Armed ground robots|remotely-operated ground vehicles (robots) with guns are being deployed in Iraq
. How'd you like to face down a robot with an M-249 machine gun? Or a grenade launcher? The program calls them "special weapons observation remote reconnaissance direct action systems" (SWORDS). So far they have not been in a firefight. Yet.
Robocop, here we come. How would you like to be pulled over on the freeway by one?
In memory of Keith Laumer.
I'd be impressed. These things are based on the Talon and don't go that fast.
|Date:||August 6th, 2007 09:09 pm (UTC)|| |
Not sure, I might prefer to face them than humans. At least if I was a "good guy". The operators can afford to take risks not reasonable for people directly present to take, and that extra flexibility *can* be used to reduce risks to non-combatants in the area.
nod. the view from a video camera on location, assuming transmission is working, is going to be a lot more effective than a sniper's view from a safe standoff range. The video somewhat incorrectly represents their capabilities, suggesting robots will be able to penetrate buildings in leiu of soldiers - these robots cannot in fact kick in a door like the soldier in the video. Here in Michigan though, SWAT teams are using similar robots for assistance, including penetrating a door before entering premises, with a long lance-like module that can go on the front of the robot and has a camera on it to stick *through* a door for look-ahead.
|Date:||August 6th, 2007 09:47 pm (UTC)|| |
Sending in a robot to look first is probably a LOT safer for occupants than kicking down the door and sending in the SWAT team; humans have a very strong Second Law implementation (without, of course, the restriction in Asimov's version).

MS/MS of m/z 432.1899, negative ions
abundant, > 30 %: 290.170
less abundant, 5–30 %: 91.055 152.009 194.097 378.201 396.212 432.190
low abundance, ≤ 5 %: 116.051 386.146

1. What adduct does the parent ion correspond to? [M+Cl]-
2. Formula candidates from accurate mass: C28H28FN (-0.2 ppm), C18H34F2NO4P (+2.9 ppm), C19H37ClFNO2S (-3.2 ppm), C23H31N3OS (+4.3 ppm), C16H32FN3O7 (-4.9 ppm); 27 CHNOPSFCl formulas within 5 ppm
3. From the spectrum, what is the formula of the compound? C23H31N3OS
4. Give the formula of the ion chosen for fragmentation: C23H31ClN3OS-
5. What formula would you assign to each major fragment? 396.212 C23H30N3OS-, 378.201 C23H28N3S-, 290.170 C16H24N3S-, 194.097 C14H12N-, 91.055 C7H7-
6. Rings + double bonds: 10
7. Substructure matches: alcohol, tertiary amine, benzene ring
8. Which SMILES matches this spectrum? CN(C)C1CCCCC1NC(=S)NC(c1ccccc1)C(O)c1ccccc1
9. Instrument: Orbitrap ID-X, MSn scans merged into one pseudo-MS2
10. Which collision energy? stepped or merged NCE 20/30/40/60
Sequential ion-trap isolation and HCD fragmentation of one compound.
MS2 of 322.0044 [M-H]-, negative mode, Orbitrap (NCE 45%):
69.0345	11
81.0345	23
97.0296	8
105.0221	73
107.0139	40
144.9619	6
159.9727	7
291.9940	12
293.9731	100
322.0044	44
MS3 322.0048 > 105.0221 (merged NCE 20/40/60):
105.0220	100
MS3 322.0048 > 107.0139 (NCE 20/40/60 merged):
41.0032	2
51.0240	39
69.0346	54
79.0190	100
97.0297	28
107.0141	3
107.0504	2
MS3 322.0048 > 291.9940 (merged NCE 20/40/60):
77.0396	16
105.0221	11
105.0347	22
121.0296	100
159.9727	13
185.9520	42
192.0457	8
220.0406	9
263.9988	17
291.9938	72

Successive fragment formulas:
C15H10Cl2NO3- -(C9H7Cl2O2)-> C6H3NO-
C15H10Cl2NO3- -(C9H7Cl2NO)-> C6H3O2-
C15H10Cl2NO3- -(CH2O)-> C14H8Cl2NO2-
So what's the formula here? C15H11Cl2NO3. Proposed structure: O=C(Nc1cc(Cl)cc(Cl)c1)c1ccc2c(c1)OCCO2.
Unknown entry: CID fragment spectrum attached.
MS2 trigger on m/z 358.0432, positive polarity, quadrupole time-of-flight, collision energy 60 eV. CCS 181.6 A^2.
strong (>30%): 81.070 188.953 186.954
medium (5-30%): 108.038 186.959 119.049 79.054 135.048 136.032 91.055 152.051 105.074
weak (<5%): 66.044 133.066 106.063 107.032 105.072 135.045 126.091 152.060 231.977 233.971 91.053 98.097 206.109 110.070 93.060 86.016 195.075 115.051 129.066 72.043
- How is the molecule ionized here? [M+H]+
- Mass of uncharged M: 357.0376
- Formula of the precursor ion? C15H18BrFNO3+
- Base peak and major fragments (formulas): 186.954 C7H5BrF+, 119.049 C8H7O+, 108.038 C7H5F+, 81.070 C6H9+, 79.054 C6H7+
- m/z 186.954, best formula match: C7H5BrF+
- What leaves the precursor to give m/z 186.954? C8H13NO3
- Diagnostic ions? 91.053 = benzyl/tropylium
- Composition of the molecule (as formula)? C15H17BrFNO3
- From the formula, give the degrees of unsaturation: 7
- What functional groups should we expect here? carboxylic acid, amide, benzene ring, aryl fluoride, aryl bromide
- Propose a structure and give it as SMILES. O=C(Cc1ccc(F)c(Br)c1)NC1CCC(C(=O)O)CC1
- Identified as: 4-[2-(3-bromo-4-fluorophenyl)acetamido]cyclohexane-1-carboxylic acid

oh, definitely. In general, robots *ought* to increase safety for everyone. But only if they work right, and if their operators understand the limitations of the infostream they will get from them. We're working on systems to help robots to collaborate to fill in information gaps they need to effectively complete ISR missions. The ability to check for gaps in one's own knowledge and make predictions that, when they fail to come through, indicate possible issues caused by the dynamics of the situation (things are not as we expected) is actually kind of tricky to manufacture. Operational robustness issues abound with remotely-controlled observation platforms, much less weaponized ones.
Ah, an arena I have some basic experience in. I trained at Fort Benning, GA to be an 11-Bravo, Infantryman. Tools like this will save lives if the personnel using them are trained. I would question how durable the device is under fire, but I would still rather have it take a couple of rounds instead of me even with body armor.
I read some of the ill-informed masses postings on there. I love that they run to the concept of 'we just push a button and send these things out the door'. There is still the human condition. Not sure if that's a blessing or a curse, only time will tell.
In pondering this overnight, can the robot remove a blanket dropped on its head? A blind robot might be a sitting duck.
So far the robots in use by our military cannot secure themselves. In Iraq there's a small problem with having them stolen for their batteries, so units guard them very carefully.
One of my favorite stories from the Michigan bomb squad was when they sent a domestic unit into a house by a remote control (RF) and an inhabitant took it out of their control by taking a baseball bat to its antenna array. That robot wasn't armed, of course.
Then again, robots tend to have cameras in unexpected places. This robot would not be made blind by "Having a blanket dropped on its head" because it has forward and reverse cameras on the carriage down between the wheels in addition to the cameras on its arm and body or weapons package that are used for self-inspection and targeting. It also might have non-visual sensors that would not be incapacitated by a blanket, and it will be able to do dead-reckoning navigation based on GPS and internal position estimation.
I expect large and midsize robots to eventually have a 360-degree view and the ability to monitor their own input for approaching people. How they will react to possible aggressors is still unknown. IR and radar/sonar are also very useful for those things. I don't know if the SWORD system has those sensors, but ground robots they're using for search and rescue do.